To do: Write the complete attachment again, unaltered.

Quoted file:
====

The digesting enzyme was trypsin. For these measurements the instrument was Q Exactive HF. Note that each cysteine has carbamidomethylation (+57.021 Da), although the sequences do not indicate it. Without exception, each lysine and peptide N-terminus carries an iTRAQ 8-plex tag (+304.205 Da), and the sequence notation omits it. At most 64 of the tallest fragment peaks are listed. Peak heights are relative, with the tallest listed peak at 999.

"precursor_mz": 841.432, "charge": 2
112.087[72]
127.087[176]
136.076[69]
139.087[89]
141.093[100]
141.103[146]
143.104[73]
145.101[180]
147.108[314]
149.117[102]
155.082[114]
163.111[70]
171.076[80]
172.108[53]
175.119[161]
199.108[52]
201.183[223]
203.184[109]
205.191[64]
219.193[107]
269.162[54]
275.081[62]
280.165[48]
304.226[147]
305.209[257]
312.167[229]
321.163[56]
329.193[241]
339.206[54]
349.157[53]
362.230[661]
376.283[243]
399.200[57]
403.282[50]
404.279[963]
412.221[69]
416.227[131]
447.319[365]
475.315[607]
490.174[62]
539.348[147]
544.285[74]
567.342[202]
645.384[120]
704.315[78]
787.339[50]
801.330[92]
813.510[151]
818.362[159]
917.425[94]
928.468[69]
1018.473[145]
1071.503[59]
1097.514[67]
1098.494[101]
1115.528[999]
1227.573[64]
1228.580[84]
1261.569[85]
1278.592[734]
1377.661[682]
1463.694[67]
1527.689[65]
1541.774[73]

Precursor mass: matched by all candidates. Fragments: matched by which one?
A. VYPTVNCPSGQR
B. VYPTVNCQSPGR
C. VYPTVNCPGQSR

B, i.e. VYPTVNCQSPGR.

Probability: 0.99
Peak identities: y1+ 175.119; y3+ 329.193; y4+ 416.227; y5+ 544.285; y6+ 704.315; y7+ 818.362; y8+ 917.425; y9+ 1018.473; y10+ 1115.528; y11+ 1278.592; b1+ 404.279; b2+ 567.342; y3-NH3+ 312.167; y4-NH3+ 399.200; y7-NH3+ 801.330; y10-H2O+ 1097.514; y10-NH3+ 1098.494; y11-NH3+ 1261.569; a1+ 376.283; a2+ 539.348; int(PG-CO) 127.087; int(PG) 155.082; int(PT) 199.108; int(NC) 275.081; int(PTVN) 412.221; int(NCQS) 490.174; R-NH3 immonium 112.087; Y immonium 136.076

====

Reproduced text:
The digesting enzyme was trypsin. For these measurements the instrument was Q Exactive HF. Note that each cysteine has carbamidomethylation (+57.021 Da), although the sequences do not indicate it. Without exception, each lysine and peptide N-terminus carries an iTRAQ 8-plex tag (+304.205 Da), and the sequence notation omits it. At most 64 of the tallest fragment peaks are listed. Peak heights are relative, with the tallest listed peak at 999.

"precursor_mz": 841.432, "charge": 2
112.087[72]
127.087[176]
136.076[69]
139.087[89]
141.093[100]
141.103[146]
143.104[73]
145.101[180]
147.108[314]
149.117[102]
155.082[114]
163.111[70]
171.076[80]
172.108[53]
175.119[161]
199.108[52]
201.183[223]
203.184[109]
205.191[64]
219.193[107]
269.162[54]
275.081[62]
280.165[48]
304.226[147]
305.209[257]
312.167[229]
321.163[56]
329.193[241]
339.206[54]
349.157[53]
362.230[661]
376.283[243]
399.200[57]
403.282[50]
404.279[963]
412.221[69]
416.227[131]
447.319[365]
475.315[607]
490.174[62]
539.348[147]
544.285[74]
567.342[202]
645.384[120]
704.315[78]
787.339[50]
801.330[92]
813.510[151]
818.362[159]
917.425[94]
928.468[69]
1018.473[145]
1071.503[59]
1097.514[67]
1098.494[101]
1115.528[999]
1227.573[64]
1228.580[84]
1261.569[85]
1278.592[734]
1377.661[682]
1463.694[67]
1527.689[65]
1541.774[73]

Precursor mass: matched by all candidates. Fragments: matched by which one?
A. VYPTVNCPSGQR
B. VYPTVNCQSPGR
C. VYPTVNCPGQSR

B, i.e. VYPTVNCQSPGR.

Probability: 0.99
Peak identities: y1+ 175.119; y3+ 329.193; y4+ 416.227; y5+ 544.285; y6+ 704.315; y7+ 818.362; y8+ 917.425; y9+ 1018.473; y10+ 1115.528; y11+ 1278.592; b1+ 404.279; b2+ 567.342; y3-NH3+ 312.167; y4-NH3+ 399.200; y7-NH3+ 801.330; y10-H2O+ 1097.514; y10-NH3+ 1098.494; y11-NH3+ 1261.569; a1+ 376.283; a2+ 539.348; int(PG-CO) 127.087; int(PG) 155.082; int(PT) 199.108; int(NC) 275.081; int(PTVN) 412.221; int(NCQS) 490.174; R-NH3 immonium 112.087; Y immonium 136.076